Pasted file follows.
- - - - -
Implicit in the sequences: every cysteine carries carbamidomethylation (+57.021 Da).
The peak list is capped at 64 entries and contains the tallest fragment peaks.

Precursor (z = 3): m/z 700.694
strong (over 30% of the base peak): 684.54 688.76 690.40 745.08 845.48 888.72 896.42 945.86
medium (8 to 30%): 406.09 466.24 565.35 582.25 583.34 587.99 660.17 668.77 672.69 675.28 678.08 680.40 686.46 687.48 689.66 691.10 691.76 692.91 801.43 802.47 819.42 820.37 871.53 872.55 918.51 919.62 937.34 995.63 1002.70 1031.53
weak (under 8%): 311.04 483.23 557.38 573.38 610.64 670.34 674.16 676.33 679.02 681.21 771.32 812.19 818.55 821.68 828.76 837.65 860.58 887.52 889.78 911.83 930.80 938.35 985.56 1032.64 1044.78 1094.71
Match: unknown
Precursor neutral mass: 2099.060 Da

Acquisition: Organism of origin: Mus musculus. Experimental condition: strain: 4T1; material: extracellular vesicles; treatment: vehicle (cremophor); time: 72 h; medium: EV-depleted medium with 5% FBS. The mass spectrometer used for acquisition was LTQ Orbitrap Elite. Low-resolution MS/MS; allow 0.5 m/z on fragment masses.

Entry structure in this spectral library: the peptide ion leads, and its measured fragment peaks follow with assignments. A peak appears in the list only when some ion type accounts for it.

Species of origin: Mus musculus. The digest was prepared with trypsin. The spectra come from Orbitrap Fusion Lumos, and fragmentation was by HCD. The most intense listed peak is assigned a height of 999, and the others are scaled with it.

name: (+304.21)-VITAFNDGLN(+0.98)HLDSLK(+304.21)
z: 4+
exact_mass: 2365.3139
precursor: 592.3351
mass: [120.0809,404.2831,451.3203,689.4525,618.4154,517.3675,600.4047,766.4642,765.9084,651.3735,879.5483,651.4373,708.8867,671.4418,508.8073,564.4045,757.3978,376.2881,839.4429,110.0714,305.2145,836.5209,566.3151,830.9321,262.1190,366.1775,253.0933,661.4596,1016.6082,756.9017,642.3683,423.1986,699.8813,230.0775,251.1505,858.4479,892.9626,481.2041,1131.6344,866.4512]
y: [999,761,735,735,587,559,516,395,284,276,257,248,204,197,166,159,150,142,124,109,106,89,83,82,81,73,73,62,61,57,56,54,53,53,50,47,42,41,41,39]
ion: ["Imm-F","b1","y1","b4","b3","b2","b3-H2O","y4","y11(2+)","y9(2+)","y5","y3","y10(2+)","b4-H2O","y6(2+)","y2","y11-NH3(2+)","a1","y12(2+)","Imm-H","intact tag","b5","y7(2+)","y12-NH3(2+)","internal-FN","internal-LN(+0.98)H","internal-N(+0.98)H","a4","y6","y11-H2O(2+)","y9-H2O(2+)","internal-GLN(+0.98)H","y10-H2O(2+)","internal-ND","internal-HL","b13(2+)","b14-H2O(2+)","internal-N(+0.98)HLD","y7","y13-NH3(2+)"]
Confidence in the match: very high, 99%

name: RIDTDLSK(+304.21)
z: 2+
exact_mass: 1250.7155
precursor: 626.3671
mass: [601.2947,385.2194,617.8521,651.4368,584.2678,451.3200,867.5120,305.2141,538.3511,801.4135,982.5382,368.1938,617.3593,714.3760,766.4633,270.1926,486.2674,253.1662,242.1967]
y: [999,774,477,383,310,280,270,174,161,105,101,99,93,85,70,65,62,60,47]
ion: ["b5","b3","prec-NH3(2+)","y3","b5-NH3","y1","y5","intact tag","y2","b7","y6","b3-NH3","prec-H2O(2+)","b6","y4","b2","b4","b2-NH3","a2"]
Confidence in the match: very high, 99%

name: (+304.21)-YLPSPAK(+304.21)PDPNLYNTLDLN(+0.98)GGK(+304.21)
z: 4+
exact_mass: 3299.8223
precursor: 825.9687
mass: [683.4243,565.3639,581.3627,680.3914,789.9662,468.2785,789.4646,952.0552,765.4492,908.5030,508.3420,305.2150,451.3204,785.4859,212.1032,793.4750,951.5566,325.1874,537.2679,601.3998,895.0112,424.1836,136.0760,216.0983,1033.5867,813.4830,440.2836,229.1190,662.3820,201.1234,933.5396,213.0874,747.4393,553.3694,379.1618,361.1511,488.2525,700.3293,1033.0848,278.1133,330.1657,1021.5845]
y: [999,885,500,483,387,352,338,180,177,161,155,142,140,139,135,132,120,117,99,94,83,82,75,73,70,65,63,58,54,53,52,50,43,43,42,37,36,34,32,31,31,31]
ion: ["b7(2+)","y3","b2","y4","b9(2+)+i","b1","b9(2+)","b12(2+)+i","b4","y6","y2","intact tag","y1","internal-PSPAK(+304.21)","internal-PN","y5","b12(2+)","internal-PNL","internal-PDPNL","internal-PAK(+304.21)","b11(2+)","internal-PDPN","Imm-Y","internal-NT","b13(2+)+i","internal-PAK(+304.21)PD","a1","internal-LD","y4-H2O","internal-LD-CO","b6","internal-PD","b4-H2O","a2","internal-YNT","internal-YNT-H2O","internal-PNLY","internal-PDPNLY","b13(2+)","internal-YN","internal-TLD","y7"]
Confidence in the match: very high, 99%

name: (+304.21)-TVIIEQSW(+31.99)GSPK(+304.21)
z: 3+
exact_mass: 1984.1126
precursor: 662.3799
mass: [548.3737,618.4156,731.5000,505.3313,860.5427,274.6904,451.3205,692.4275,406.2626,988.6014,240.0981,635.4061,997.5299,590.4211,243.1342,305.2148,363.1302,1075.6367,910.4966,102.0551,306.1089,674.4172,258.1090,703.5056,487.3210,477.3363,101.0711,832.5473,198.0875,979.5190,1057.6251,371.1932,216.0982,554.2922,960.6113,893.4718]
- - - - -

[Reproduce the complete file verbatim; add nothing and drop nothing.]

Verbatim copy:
Implicit in the sequences: every cysteine carries carbamidomethylation (+57.021 Da).
The peak list is capped at 64 entries and contains the tallest fragment peaks.

Precursor (z = 3): m/z 700.694
strong (over 30% of the base peak): 684.54 688.76 690.40 745.08 845.48 888.72 896.42 945.86
medium (8 to 30%): 406.09 466.24 565.35 582.25 583.34 587.99 660.17 668.77 672.69 675.28 678.08 680.40 686.46 687.48 689.66 691.10 691.76 692.91 801.43 802.47 819.42 820.37 871.53 872.55 918.51 919.62 937.34 995.63 1002.70 1031.53
weak (under 8%): 311.04 483.23 557.38 573.38 610.64 670.34 674.16 676.33 679.02 681.21 771.32 812.19 818.55 821.68 828.76 837.65 860.58 887.52 889.78 911.83 930.80 938.35 985.56 1032.64 1044.78 1094.71
Match: unknown
Precursor neutral mass: 2099.060 Da

Acquisition: Organism of origin: Mus musculus. Experimental condition: strain: 4T1; material: extracellular vesicles; treatment: vehicle (cremophor); time: 72 h; medium: EV-depleted medium with 5% FBS. The mass spectrometer used for acquisition was LTQ Orbitrap Elite. Low-resolution MS/MS; allow 0.5 m/z on fragment masses.

Entry structure in this spectral library: the peptide ion leads, and its measured fragment peaks follow with assignments. A peak appears in the list only when some ion type accounts for it.

Species of origin: Mus musculus. The digest was prepared with trypsin. The spectra come from Orbitrap Fusion Lumos, and fragmentation was by HCD. The most intense listed peak is assigned a height of 999, and the others are scaled with it.

name: (+304.21)-VITAFNDGLN(+0.98)HLDSLK(+304.21)
z: 4+
exact_mass: 2365.3139
precursor: 592.3351
mass: [120.0809,404.2831,451.3203,689.4525,618.4154,517.3675,600.4047,766.4642,765.9084,651.3735,879.5483,651.4373,708.8867,671.4418,508.8073,564.4045,757.3978,376.2881,839.4429,110.0714,305.2145,836.5209,566.3151,830.9321,262.1190,366.1775,253.0933,661.4596,1016.6082,756.9017,642.3683,423.1986,699.8813,230.0775,251.1505,858.4479,892.9626,481.2041,1131.6344,866.4512]
y: [999,761,735,735,587,559,516,395,284,276,257,248,204,197,166,159,150,142,124,109,106,89,83,82,81,73,73,62,61,57,56,54,53,53,50,47,42,41,41,39]
ion: ["Imm-F","b1","y1","b4","b3","b2","b3-H2O","y4","y11(2+)","y9(2+)","y5","y3","y10(2+)","b4-H2O","y6(2+)","y2","y11-NH3(2+)","a1","y12(2+)","Imm-H","intact tag","b5","y7(2+)","y12-NH3(2+)","internal-FN","internal-LN(+0.98)H","internal-N(+0.98)H","a4","y6","y11-H2O(2+)","y9-H2O(2+)","internal-GLN(+0.98)H","y10-H2O(2+)","internal-ND","internal-HL","b13(2+)","b14-H2O(2+)","internal-N(+0.98)HLD","y7","y13-NH3(2+)"]
Confidence in the match: very high, 99%

name: RIDTDLSK(+304.21)
z: 2+
exact_mass: 1250.7155
precursor: 626.3671
mass: [601.2947,385.2194,617.8521,651.4368,584.2678,451.3200,867.5120,305.2141,538.3511,801.4135,982.5382,368.1938,617.3593,714.3760,766.4633,270.1926,486.2674,253.1662,242.1967]
y: [999,774,477,383,310,280,270,174,161,105,101,99,93,85,70,65,62,60,47]
ion: ["b5","b3","prec-NH3(2+)","y3","b5-NH3","y1","y5","intact tag","y2","b7","y6","b3-NH3","prec-H2O(2+)","b6","y4","b2","b4","b2-NH3","a2"]
Confidence in the match: very high, 99%

name: (+304.21)-YLPSPAK(+304.21)PDPNLYNTLDLN(+0.98)GGK(+304.21)
z: 4+
exact_mass: 3299.8223
precursor: 825.9687
mass: [683.4243,565.3639,581.3627,680.3914,789.9662,468.2785,789.4646,952.0552,765.4492,908.5030,508.3420,305.2150,451.3204,785.4859,212.1032,793.4750,951.5566,325.1874,537.2679,601.3998,895.0112,424.1836,136.0760,216.0983,1033.5867,813.4830,440.2836,229.1190,662.3820,201.1234,933.5396,213.0874,747.4393,553.3694,379.1618,361.1511,488.2525,700.3293,1033.0848,278.1133,330.1657,1021.5845]
y: [999,885,500,483,387,352,338,180,177,161,155,142,140,139,135,132,120,117,99,94,83,82,75,73,70,65,63,58,54,53,52,50,43,43,42,37,36,34,32,31,31,31]
ion: ["b7(2+)","y3","b2","y4","b9(2+)+i","b1","b9(2+)","b12(2+)+i","b4","y6","y2","intact tag","y1","internal-PSPAK(+304.21)","internal-PN","y5","b12(2+)","internal-PNL","internal-PDPNL","internal-PAK(+304.21)","b11(2+)","internal-PDPN","Imm-Y","internal-NT","b13(2+)+i","internal-PAK(+304.21)PD","a1","internal-LD","y4-H2O","internal-LD-CO","b6","internal-PD","b4-H2O","a2","internal-YNT","internal-YNT-H2O","internal-PNLY","internal-PDPNLY","b13(2+)","internal-YN","internal-TLD","y7"]
Confidence in the match: very high, 99%

name: (+304.21)-TVIIEQSW(+31.99)GSPK(+304.21)
z: 3+
exact_mass: 1984.1126
precursor: 662.3799
mass: [548.3737,618.4156,731.5000,505.3313,860.5427,274.6904,451.3205,692.4275,406.2626,988.6014,240.0981,635.4061,997.5299,590.4211,243.1342,305.2148,363.1302,1075.6367,910.4966,102.0551,306.1089,674.4172,258.1090,703.5056,487.3210,477.3363,101.0711,832.5473,198.0875,979.5190,1057.6251,371.1932,216.0982,554.2922,960.6113,893.4718]